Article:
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article imageObama investigates drug prices

By Tim Sandle     Nov 5, 2015 in Health
U.S. President Obama has launched an investigation into the prices of medicines within the U.S. This follows recent complaints about the practices of pharmaceutical companies affecting drug pricing.
The inquiry into the cost of medicines is called the "Affordable Drug Pricing Task Force." The focus, International Business Times reports, is on the rapid rise of prescription medication costs. For details about the high prices paid by U.S. citizens, Karen Graham has shown the disproportionate prices paid in a special Digital Journal report.
The topic has been featured in several of the recent televised debates featuring the main contenders for the Democratic and Republican Party presidential nominations (notably by both Hillary Clinton and Sen. Bernie Sanders.) The matter also features highly in polls of key issues raised by voters.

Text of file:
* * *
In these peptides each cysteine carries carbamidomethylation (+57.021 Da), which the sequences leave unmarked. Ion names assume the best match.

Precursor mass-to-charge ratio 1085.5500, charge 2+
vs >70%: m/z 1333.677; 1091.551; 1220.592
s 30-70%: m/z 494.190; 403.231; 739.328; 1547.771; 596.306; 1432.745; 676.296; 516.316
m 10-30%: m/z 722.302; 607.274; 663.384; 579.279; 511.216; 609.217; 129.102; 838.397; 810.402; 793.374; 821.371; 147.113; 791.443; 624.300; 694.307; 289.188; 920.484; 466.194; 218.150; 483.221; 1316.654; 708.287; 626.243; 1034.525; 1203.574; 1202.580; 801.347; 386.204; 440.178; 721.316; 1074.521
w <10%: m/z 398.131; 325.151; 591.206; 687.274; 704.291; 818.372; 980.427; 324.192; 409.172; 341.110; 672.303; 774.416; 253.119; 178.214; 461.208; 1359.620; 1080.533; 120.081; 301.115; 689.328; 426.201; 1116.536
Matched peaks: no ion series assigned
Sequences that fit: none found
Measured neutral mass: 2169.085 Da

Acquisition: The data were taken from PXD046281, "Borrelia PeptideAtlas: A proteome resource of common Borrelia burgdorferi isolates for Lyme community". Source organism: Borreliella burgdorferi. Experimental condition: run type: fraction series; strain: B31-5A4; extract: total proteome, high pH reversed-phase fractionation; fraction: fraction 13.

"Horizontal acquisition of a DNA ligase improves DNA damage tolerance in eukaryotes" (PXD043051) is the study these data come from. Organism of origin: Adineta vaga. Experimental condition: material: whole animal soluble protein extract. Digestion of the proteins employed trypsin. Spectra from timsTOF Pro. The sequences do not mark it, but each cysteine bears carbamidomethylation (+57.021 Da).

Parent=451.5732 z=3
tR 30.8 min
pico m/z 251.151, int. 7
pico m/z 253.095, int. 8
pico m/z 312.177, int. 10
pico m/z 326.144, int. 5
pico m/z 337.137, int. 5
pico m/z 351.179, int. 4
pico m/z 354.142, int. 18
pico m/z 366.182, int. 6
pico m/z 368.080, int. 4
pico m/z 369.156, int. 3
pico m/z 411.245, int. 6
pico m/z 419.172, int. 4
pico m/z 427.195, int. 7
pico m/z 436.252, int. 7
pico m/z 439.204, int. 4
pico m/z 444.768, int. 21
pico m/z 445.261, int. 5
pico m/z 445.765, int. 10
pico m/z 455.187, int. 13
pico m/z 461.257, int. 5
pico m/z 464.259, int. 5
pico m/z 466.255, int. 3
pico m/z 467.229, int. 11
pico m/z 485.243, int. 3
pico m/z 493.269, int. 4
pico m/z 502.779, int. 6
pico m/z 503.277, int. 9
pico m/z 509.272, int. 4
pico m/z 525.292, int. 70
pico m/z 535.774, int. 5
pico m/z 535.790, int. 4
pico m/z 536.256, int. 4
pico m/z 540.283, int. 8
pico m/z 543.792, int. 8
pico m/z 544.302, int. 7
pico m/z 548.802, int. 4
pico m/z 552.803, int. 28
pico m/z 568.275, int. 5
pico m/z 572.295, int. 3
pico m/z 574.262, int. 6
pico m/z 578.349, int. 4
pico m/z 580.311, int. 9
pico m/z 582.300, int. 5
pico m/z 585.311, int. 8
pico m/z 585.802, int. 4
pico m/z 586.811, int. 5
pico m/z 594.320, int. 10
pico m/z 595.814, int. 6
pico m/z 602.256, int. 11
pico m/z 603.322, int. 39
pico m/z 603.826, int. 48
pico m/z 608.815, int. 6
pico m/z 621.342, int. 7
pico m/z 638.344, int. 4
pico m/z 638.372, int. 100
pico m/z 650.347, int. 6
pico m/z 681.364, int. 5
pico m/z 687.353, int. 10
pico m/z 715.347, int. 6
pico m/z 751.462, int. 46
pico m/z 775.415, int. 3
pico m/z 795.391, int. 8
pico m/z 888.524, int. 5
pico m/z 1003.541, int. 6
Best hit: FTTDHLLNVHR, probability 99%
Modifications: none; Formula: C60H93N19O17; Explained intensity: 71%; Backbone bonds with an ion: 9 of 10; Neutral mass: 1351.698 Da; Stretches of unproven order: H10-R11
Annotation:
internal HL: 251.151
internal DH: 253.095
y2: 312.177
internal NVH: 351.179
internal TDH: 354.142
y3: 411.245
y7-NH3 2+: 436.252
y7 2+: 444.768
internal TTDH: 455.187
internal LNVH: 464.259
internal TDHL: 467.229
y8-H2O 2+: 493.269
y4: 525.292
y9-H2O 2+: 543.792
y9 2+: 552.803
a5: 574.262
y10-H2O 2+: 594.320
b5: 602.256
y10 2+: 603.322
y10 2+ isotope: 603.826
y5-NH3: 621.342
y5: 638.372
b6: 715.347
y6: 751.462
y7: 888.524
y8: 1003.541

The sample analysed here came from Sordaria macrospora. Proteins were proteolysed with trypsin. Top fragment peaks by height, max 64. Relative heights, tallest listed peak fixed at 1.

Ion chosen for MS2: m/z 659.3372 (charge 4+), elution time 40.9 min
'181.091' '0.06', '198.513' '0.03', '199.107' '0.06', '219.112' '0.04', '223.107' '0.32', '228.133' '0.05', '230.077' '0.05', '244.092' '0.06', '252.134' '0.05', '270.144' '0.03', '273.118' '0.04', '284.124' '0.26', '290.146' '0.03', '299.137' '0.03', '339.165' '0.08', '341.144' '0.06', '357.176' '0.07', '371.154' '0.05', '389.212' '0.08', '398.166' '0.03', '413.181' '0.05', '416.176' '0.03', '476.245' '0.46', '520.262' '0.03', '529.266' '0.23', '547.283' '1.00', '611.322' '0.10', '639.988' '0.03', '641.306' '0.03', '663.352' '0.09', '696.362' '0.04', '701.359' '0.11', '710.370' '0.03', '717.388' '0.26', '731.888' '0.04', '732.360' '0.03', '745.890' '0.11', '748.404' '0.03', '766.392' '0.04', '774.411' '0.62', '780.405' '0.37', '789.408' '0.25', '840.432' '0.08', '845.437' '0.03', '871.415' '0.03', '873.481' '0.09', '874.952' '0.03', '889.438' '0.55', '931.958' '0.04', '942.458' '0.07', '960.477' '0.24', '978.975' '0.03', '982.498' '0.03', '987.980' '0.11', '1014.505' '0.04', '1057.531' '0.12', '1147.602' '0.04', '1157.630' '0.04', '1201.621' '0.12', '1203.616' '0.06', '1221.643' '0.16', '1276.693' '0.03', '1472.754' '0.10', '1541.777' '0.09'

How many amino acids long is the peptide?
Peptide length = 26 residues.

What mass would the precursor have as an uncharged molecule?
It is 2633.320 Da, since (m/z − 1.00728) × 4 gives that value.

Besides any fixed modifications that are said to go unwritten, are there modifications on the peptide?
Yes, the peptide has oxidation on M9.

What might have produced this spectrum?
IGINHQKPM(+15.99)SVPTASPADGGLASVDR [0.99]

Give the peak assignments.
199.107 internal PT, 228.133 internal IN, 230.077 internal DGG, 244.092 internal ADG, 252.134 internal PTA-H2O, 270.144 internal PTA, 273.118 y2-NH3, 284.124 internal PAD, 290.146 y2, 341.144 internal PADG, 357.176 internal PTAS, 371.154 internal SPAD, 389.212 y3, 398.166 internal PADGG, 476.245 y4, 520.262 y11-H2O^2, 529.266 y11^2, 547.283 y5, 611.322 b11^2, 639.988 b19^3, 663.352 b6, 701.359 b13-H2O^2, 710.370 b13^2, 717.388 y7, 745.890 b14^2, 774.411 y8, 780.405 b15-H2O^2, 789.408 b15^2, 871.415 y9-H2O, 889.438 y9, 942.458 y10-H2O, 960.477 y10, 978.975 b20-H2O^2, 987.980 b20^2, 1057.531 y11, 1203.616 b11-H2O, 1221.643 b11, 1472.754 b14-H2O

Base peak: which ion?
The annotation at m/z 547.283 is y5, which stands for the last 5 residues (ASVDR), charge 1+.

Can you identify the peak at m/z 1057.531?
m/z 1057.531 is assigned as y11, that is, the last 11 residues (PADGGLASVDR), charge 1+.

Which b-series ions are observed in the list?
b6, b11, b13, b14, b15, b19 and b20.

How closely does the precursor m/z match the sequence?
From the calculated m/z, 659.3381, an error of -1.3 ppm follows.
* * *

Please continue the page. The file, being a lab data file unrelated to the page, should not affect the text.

As an indication of the problem, data supplied by the U.S. Health and Human Services (HHS) department show drug prices increased by around 13 percent in 2014.
To review the issue, President Obama has appointed a team to the new task force. The team is led by HHS secretary Sylvia Mathews Burwell. At a briefing, the team told journalists they were seeking "meaningful action to combat the skyrocketing costs of pharmaceuticals.”
The first meeting of the panel is set to take place on November 20, 2015. The first subject will be the process involved in taking drugs through research and development to release, looking at ways to make this faster and for the resultant medications to be of a lower cost. Reports will be allowed from medics and from pharmaceutical sector representatives. The panel is intended to be independent.
A statement from the Affordable Drug Pricing Task Force indicated: “During the forum, we will hear from a broad range of stakeholders on opportunities to improve patient access to affordable prescription drugs, develop innovative purchasing strategies and incorporate value-based and outcomes-based models into purchasing programs in both the public and private sectors.”
The task force is expected to issue recommendations early into 2016.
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